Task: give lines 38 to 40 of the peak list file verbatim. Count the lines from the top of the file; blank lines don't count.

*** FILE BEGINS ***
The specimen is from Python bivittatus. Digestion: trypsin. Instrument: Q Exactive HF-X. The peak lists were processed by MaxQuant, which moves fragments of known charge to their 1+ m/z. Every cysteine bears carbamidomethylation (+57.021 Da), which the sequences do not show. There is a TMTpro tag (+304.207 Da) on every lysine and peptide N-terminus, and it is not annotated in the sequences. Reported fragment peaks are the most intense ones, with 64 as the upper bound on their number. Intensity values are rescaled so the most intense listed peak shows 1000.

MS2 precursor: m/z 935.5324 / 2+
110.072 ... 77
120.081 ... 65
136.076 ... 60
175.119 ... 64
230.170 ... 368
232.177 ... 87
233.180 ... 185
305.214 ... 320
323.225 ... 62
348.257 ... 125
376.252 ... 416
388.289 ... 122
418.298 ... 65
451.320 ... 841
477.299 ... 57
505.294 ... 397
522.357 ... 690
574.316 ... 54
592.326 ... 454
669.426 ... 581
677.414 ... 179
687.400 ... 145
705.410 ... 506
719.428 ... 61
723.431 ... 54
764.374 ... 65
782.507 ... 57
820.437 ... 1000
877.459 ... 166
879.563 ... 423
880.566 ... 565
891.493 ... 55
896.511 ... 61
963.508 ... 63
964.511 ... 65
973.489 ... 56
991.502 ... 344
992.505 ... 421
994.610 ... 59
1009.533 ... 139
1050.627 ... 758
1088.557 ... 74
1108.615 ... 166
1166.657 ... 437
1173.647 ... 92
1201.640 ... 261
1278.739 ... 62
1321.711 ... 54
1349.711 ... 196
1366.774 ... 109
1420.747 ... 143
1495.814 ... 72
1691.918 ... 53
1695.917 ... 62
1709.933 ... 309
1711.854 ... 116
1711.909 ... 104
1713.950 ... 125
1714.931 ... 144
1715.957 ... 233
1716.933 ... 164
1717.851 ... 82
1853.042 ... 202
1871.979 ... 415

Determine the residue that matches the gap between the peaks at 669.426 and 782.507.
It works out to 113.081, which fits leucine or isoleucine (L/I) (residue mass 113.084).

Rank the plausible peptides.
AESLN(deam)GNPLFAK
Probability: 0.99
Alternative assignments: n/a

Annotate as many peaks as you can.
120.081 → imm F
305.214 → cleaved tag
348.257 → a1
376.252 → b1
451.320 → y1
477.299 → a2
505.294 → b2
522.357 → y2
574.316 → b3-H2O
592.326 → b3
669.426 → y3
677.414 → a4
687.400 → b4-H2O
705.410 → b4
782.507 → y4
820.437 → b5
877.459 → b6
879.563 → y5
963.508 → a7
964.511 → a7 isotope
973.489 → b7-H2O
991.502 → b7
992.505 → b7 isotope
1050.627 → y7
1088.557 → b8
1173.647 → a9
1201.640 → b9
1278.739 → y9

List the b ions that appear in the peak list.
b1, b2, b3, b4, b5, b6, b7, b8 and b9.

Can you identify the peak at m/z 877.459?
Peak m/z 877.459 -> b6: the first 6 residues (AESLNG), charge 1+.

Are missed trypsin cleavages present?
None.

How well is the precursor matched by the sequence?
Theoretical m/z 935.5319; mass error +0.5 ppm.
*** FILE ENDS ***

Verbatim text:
973.489 ... 56
991.502 ... 344
992.505 ... 421